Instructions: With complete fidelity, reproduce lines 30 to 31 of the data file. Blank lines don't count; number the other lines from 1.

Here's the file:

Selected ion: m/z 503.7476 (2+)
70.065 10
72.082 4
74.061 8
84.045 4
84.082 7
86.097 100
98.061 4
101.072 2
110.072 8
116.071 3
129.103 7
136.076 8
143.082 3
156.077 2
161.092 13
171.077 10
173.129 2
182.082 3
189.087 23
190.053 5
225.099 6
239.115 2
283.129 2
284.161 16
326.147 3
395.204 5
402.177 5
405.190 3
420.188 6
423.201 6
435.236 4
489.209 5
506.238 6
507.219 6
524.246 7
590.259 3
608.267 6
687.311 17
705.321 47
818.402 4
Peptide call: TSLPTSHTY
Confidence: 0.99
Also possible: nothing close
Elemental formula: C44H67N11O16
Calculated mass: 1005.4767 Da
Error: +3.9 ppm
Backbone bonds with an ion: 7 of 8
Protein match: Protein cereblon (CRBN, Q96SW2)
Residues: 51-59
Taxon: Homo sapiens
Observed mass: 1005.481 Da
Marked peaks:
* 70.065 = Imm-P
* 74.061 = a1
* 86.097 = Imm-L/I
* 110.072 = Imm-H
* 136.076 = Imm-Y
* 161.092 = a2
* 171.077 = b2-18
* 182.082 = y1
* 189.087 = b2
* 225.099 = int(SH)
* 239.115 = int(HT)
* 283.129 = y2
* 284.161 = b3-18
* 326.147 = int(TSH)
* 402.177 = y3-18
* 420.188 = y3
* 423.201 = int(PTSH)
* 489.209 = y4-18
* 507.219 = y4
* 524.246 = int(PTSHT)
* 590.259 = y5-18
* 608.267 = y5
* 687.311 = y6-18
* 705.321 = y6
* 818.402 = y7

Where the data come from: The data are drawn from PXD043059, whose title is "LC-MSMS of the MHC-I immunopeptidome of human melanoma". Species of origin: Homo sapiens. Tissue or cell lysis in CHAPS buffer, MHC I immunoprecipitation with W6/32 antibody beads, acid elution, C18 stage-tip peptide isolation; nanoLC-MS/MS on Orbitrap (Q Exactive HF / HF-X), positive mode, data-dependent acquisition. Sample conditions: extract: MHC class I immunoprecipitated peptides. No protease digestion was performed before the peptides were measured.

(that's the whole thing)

420.188 6
423.201 6